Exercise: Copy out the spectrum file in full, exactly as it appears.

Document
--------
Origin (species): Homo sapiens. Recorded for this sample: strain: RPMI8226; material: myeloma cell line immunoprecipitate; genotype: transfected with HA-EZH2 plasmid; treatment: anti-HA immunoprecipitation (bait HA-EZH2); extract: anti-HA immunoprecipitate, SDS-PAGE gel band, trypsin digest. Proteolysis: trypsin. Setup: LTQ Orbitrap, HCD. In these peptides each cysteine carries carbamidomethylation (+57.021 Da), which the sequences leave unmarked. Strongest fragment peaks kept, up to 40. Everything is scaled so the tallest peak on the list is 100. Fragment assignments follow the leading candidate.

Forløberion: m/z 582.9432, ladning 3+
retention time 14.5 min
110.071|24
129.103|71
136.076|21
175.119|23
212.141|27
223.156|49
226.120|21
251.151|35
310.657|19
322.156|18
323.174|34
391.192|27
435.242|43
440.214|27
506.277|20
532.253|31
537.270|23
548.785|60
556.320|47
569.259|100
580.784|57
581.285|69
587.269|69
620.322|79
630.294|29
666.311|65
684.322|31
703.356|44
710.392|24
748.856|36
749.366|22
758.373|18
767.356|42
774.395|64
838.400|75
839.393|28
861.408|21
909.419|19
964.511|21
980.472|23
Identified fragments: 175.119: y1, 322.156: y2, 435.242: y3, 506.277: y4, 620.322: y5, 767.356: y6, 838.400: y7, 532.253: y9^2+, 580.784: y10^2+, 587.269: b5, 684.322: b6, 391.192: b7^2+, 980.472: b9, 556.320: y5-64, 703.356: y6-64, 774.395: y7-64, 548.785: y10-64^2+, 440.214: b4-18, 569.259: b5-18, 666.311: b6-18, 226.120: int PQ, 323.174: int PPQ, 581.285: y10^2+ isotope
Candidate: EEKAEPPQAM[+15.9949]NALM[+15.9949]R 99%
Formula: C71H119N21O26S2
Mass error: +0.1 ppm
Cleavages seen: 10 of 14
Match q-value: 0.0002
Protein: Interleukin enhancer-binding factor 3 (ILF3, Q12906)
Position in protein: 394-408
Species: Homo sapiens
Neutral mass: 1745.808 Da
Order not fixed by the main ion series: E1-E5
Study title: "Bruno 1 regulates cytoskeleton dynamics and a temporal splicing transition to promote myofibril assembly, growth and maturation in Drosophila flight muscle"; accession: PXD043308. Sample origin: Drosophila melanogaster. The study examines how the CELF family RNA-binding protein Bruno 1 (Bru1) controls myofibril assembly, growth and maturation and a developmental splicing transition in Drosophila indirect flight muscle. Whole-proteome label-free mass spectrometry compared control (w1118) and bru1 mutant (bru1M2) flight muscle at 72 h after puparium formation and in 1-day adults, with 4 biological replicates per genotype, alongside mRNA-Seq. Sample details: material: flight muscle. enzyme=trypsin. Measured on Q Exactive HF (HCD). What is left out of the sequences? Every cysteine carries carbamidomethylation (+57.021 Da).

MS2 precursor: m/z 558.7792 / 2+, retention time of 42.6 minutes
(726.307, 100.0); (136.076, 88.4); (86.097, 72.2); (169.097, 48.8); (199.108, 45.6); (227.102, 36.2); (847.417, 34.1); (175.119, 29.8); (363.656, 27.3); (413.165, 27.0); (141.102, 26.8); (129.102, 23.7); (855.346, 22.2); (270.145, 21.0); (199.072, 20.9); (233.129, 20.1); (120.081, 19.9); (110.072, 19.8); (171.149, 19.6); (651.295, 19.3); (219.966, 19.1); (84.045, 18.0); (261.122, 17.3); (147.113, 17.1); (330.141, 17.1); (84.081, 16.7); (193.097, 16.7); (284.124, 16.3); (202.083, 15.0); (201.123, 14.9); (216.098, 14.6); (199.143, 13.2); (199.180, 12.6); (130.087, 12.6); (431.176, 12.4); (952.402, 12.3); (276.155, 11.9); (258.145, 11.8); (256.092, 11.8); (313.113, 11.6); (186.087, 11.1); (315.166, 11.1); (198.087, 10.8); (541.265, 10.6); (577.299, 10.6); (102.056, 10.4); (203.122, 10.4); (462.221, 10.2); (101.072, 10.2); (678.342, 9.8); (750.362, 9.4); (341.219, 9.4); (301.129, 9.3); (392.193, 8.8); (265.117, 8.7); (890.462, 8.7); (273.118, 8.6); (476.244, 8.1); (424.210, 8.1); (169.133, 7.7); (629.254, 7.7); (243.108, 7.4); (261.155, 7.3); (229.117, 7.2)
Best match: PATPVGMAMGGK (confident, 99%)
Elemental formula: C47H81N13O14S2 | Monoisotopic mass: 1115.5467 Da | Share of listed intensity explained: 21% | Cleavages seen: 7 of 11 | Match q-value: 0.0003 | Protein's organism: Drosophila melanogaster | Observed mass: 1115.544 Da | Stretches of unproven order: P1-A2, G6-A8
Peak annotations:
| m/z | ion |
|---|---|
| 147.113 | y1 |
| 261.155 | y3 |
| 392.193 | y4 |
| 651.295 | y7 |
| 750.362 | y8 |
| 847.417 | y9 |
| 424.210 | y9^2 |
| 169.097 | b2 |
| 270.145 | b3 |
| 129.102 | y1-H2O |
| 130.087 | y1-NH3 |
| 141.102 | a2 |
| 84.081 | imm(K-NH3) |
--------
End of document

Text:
Origin (species): Homo sapiens. Recorded for this sample: strain: RPMI8226; material: myeloma cell line immunoprecipitate; genotype: transfected with HA-EZH2 plasmid; treatment: anti-HA immunoprecipitation (bait HA-EZH2); extract: anti-HA immunoprecipitate, SDS-PAGE gel band, trypsin digest. Proteolysis: trypsin. Setup: LTQ Orbitrap, HCD. In these peptides each cysteine carries carbamidomethylation (+57.021 Da), which the sequences leave unmarked. Strongest fragment peaks kept, up to 40. Everything is scaled so the tallest peak on the list is 100. Fragment assignments follow the leading candidate.

Forløberion: m/z 582.9432, ladning 3+
retention time 14.5 min
110.071|24
129.103|71
136.076|21
175.119|23
212.141|27
223.156|49
226.120|21
251.151|35
310.657|19
322.156|18
323.174|34
391.192|27
435.242|43
440.214|27
506.277|20
532.253|31
537.270|23
548.785|60
556.320|47
569.259|100
580.784|57
581.285|69
587.269|69
620.322|79
630.294|29
666.311|65
684.322|31
703.356|44
710.392|24
748.856|36
749.366|22
758.373|18
767.356|42
774.395|64
838.400|75
839.393|28
861.408|21
909.419|19
964.511|21
980.472|23
Identified fragments: 175.119: y1, 322.156: y2, 435.242: y3, 506.277: y4, 620.322: y5, 767.356: y6, 838.400: y7, 532.253: y9^2+, 580.784: y10^2+, 587.269: b5, 684.322: b6, 391.192: b7^2+, 980.472: b9, 556.320: y5-64, 703.356: y6-64, 774.395: y7-64, 548.785: y10-64^2+, 440.214: b4-18, 569.259: b5-18, 666.311: b6-18, 226.120: int PQ, 323.174: int PPQ, 581.285: y10^2+ isotope
Candidate: EEKAEPPQAM[+15.9949]NALM[+15.9949]R 99%
Formula: C71H119N21O26S2
Mass error: +0.1 ppm
Cleavages seen: 10 of 14
Match q-value: 0.0002
Protein: Interleukin enhancer-binding factor 3 (ILF3, Q12906)
Position in protein: 394-408
Species: Homo sapiens
Neutral mass: 1745.808 Da
Order not fixed by the main ion series: E1-E5
Study title: "Bruno 1 regulates cytoskeleton dynamics and a temporal splicing transition to promote myofibril assembly, growth and maturation in Drosophila flight muscle"; accession: PXD043308. Sample origin: Drosophila melanogaster. The study examines how the CELF family RNA-binding protein Bruno 1 (Bru1) controls myofibril assembly, growth and maturation and a developmental splicing transition in Drosophila indirect flight muscle. Whole-proteome label-free mass spectrometry compared control (w1118) and bru1 mutant (bru1M2) flight muscle at 72 h after puparium formation and in 1-day adults, with 4 biological replicates per genotype, alongside mRNA-Seq. Sample details: material: flight muscle. enzyme=trypsin. Measured on Q Exactive HF (HCD). What is left out of the sequences? Every cysteine carries carbamidomethylation (+57.021 Da).

MS2 precursor: m/z 558.7792 / 2+, retention time of 42.6 minutes
(726.307, 100.0); (136.076, 88.4); (86.097, 72.2); (169.097, 48.8); (199.108, 45.6); (227.102, 36.2); (847.417, 34.1); (175.119, 29.8); (363.656, 27.3); (413.165, 27.0); (141.102, 26.8); (129.102, 23.7); (855.346, 22.2); (270.145, 21.0); (199.072, 20.9); (233.129, 20.1); (120.081, 19.9); (110.072, 19.8); (171.149, 19.6); (651.295, 19.3); (219.966, 19.1); (84.045, 18.0); (261.122, 17.3); (147.113, 17.1); (330.141, 17.1); (84.081, 16.7); (193.097, 16.7); (284.124, 16.3); (202.083, 15.0); (201.123, 14.9); (216.098, 14.6); (199.143, 13.2); (199.180, 12.6); (130.087, 12.6); (431.176, 12.4); (952.402, 12.3); (276.155, 11.9); (258.145, 11.8); (256.092, 11.8); (313.113, 11.6); (186.087, 11.1); (315.166, 11.1); (198.087, 10.8); (541.265, 10.6); (577.299, 10.6); (102.056, 10.4); (203.122, 10.4); (462.221, 10.2); (101.072, 10.2); (678.342, 9.8); (750.362, 9.4); (341.219, 9.4); (301.129, 9.3); (392.193, 8.8); (265.117, 8.7); (890.462, 8.7); (273.118, 8.6); (476.244, 8.1); (424.210, 8.1); (169.133, 7.7); (629.254, 7.7); (243.108, 7.4); (261.155, 7.3); (229.117, 7.2)
Best match: PATPVGMAMGGK (confident, 99%)
Elemental formula: C47H81N13O14S2 | Monoisotopic mass: 1115.5467 Da | Share of listed intensity explained: 21% | Cleavages seen: 7 of 11 | Match q-value: 0.0003 | Protein's organism: Drosophila melanogaster | Observed mass: 1115.544 Da | Stretches of unproven order: P1-A2, G6-A8
Peak annotations:
| m/z | ion |
|---|---|
| 147.113 | y1 |
| 261.155 | y3 |
| 392.193 | y4 |
| 651.295 | y7 |
| 750.362 | y8 |
| 847.417 | y9 |
| 424.210 | y9^2 |
| 169.097 | b2 |
| 270.145 | b3 |
| 129.102 | y1-H2O |
| 130.087 | y1-NH3 |
| 141.102 | a2 |
| 84.081 | imm(K-NH3) |